“Ninety percent of all millionaires become so through owning real estate. More money has been made in real estate than in all industrial investments combined. The wise young man or wage earner of today invests his money in real estate.” — Andrew Carnegie
We’re gonna open a can of worms today.
Which is better: Passive investing or active investing?
This is an age-old debate.
Should I be the one flipping houses or the one raising money for deals?
Should I deal with the tenants myself or get a property manager?
I think the better choice really depends on your situation.
Is it possible to do both?
The answer is yes!
I actively invest by raising millions for real estate.
I also invest passively.
Today I’m going to go over three tips to help find what’s best for you!
1. Active vs Passive – Which is Better?
When it comes to real estate investing, is active better or passive?
The answer depends on a few factors.
Do you have time or do you have money?
Depending on which one you have, that should lead you in a certain direction.
People don’t always stick to this.
I worked in medical sales for years with some doctors making over $1 million dollars per year.
For them, it made a lot more sense financially to make money at their job and passively invest.
They were able to work their job, make money, and deploy it into deals.
A lot of people don’t know how to deploy money.
That’s why we do these blogs!
We help passive investors understand how to passively invest and grow their wealth.
Whatever they choose, they make it work in a way that’s good for them.
A benefit of passive investing is that you can grow your wealth without taking up your time.
Let’s say you don’t have money, but you’ve got time.
You can leverage that time to go network with other investors.
You can find deals and operate deals.
You’ll help busy people who have money to invest.
For active investing, raising money or finding deals are both great ways to start.
I always recommend people start in multifamily rather than single family.
A lot of people think you can become financially free through single family, but that’s rare and can take a long time.
If you’re flipping houses, it’s another job.
You have to get to a huge scale before turning a profit.
It’s not a very efficient way to invest.
When I started, I didn’t have time or money.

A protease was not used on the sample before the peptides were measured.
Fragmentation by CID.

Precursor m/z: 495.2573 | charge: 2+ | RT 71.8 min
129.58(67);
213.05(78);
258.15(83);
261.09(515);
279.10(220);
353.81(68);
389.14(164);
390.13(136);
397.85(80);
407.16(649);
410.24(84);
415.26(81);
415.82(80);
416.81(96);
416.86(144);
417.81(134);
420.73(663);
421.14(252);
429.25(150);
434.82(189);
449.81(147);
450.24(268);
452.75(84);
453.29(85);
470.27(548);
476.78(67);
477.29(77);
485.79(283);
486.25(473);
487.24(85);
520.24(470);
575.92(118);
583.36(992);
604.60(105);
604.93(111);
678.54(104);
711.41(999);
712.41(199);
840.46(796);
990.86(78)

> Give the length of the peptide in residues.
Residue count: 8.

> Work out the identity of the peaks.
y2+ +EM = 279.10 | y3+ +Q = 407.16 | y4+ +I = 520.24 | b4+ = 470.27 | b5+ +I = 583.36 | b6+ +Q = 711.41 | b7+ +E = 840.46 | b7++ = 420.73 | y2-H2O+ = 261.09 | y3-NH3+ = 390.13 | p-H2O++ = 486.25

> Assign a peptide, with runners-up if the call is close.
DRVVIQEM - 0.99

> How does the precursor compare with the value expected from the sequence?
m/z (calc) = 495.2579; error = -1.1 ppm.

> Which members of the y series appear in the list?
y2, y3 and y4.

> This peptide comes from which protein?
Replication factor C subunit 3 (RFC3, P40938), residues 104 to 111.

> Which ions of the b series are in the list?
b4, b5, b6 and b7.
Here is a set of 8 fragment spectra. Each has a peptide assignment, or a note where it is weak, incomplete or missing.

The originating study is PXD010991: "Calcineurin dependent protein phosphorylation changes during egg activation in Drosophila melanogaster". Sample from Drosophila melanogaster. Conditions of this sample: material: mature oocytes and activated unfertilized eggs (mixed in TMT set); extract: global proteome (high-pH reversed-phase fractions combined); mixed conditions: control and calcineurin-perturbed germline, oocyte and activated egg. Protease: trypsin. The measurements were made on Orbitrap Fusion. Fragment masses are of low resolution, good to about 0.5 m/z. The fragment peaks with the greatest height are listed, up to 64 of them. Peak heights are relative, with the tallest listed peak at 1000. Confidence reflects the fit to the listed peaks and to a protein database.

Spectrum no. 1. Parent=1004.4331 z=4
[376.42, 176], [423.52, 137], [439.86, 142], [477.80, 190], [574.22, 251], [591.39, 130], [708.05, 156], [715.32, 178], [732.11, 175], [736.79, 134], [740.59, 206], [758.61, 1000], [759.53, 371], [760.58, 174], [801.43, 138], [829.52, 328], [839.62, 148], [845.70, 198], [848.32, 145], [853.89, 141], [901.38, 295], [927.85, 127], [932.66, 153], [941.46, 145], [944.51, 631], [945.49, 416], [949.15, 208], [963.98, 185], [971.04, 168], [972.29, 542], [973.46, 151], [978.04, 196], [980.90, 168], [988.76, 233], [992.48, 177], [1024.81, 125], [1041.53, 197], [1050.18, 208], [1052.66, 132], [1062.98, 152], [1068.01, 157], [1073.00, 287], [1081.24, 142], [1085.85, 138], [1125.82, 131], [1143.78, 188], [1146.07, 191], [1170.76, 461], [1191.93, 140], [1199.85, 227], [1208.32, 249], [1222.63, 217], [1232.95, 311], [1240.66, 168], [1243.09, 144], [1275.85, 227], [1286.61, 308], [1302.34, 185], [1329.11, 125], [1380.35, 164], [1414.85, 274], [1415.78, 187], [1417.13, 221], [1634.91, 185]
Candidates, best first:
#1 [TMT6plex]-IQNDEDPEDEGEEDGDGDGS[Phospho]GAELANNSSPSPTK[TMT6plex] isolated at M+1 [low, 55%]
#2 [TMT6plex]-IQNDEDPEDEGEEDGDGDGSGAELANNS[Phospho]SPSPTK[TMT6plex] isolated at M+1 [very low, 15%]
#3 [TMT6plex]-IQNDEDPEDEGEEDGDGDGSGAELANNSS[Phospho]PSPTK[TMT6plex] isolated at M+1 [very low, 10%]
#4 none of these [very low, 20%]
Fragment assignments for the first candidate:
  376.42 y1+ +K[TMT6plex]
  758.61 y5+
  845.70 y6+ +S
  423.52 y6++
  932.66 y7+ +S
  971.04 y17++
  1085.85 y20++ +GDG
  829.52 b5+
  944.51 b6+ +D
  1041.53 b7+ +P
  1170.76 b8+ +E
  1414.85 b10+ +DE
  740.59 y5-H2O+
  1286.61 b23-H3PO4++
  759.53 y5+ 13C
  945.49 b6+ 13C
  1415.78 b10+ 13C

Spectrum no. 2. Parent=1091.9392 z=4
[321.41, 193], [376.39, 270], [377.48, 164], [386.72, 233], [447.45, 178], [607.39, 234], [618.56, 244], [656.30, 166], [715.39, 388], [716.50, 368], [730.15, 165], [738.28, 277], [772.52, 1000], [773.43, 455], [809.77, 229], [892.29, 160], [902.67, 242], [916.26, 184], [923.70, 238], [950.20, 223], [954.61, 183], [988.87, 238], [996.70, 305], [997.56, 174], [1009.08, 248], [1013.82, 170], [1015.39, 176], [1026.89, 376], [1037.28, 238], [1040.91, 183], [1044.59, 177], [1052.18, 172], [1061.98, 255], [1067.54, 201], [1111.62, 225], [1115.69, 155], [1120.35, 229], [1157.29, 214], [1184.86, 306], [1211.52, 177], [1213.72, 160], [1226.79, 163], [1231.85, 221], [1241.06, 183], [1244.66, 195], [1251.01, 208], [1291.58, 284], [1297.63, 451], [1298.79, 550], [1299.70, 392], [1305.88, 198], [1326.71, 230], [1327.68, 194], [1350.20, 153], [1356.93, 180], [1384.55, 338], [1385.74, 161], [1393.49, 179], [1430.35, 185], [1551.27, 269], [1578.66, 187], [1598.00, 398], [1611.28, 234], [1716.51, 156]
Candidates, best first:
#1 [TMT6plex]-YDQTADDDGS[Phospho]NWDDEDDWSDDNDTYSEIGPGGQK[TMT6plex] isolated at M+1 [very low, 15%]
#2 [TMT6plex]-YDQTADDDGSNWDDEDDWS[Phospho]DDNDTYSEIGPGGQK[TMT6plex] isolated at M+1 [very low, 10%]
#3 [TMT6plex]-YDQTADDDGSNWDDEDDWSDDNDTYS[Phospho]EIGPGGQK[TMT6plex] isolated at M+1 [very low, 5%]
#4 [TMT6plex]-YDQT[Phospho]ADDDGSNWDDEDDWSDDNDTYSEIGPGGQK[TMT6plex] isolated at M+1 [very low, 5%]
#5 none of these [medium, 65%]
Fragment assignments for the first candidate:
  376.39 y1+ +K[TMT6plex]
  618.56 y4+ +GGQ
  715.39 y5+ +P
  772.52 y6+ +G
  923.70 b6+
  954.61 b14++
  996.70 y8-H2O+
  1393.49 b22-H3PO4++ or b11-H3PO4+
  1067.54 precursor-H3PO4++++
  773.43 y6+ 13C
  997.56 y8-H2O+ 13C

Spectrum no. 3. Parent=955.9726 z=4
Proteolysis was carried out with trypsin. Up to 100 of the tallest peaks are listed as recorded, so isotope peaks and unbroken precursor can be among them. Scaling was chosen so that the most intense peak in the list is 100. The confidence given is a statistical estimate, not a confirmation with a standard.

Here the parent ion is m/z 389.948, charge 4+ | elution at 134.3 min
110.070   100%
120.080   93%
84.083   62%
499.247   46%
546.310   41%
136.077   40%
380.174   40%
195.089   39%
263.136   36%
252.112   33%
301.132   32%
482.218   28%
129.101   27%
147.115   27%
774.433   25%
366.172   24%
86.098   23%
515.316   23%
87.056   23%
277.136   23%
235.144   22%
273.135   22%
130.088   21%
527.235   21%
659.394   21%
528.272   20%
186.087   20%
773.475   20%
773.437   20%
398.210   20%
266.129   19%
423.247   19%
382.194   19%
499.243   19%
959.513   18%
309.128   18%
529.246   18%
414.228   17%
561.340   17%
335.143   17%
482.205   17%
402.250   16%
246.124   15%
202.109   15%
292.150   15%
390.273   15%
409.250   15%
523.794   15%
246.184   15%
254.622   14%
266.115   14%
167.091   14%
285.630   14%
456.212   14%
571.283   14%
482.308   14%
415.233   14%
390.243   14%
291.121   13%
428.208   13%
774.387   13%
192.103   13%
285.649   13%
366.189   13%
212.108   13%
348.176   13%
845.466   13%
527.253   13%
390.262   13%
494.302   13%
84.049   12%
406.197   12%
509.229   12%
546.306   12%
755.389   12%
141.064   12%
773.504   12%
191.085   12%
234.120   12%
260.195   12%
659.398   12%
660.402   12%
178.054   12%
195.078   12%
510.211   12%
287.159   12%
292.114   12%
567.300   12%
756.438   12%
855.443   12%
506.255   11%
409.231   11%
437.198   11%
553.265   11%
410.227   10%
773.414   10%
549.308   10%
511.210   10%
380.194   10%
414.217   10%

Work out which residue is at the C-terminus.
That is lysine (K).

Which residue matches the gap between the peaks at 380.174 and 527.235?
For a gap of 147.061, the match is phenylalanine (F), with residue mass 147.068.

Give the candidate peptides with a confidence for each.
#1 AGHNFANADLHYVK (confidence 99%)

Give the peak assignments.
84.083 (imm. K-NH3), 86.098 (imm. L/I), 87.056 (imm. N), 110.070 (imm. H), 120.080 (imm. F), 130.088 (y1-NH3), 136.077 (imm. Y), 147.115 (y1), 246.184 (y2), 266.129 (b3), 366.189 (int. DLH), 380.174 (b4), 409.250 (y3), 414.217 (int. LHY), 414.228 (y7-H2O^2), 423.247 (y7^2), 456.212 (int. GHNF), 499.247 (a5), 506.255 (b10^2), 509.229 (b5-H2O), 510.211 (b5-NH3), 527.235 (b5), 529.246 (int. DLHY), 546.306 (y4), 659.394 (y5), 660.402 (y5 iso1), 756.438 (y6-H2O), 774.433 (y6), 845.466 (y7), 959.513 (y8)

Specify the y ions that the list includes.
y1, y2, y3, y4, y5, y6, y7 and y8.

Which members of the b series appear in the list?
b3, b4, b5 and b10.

I had a good job, but I didn’t have much savings.
I didn’t have a lot of time.
One thing I did have was success at my job.
I was a rockstar rep and won some awards.
Because of that, I developed a talent for working independently.
Nobody was watching me or breathing down my neck day after day.
With that freedom, I started doing work in real estate investing about 20 to 30 hours a week.
Over time, I became great at multifamily investing.
For those without 20 to 30 hours, there are shortcuts in the form of coaching programs.
Just make sure to do your research and choose the one that’s best for you!
2. Passive Can Be Used to Learn Active
You can learn about investing and how to work with investors when you invest in a deal.
If you invest in one of our deals, you would learn how we communicate with investors, present our deals, and how the tax forms work.
It’s a great learning process to become active.
Why do I passively invest?
I have a lot of my wealth in my own multifamily deals.
I also invest in other people’s deals to diversify.
Specifically, I diversify in asset classes.
I invest in ATM machine funds, self storage, bitcoin mining funds, and precious metals.
Passive investing gives you options for the future.
It doesn’t lock you in.
We should all aspire to become full-time passive investors one day.
Becoming a passive investor allows you to have freedom over your time.
You can always make more money, but you can’t make more time.
As you become wealthier, you can find ways to deploy more money and regain your time.
3. So What’s the Verdict?
When push comes to shove, what’s the verdict?
As I said earlier, the right answer depends on if you have money or have time.
Another factor is your passions.
What are you passionate about?
What can you spend time educating yourself about?
If you’re interested in passive, that will allow you to grow wealth without taking up more of your time.
You’ll vet the deal, the property, and the team, and then at the end you receive the mailbox money.
Active might be a better choice if you want to learn the business.
Maybe you want to do what I did and 20x your net worth over a few years.
That is absolutely possible!
You can use the power of other people’s money to raise money and participate in big deals.
You could be like Deion Sanders, the famous 90s football and baseball player.
He played football and baseball and it worked out really well for him.
Now I want to hear from you!
What investment type are you choosing?
Are you choosing to be more active or more passive?
Why did you choose that route?
Stick your answers in the comments below.
Before you leave, make sure to check out our special report about inflation investing. It shares the best choices to invest during an inflationary environment.
If you are interested in investing with us, we are happy to answer any questions that you may have. Join our investment club today and we will be in touch.
Disclaimer: I am not your investment advisor. This is for educational purposes only. I am not giving specific advice on what you can do. I am simply giving my opinions.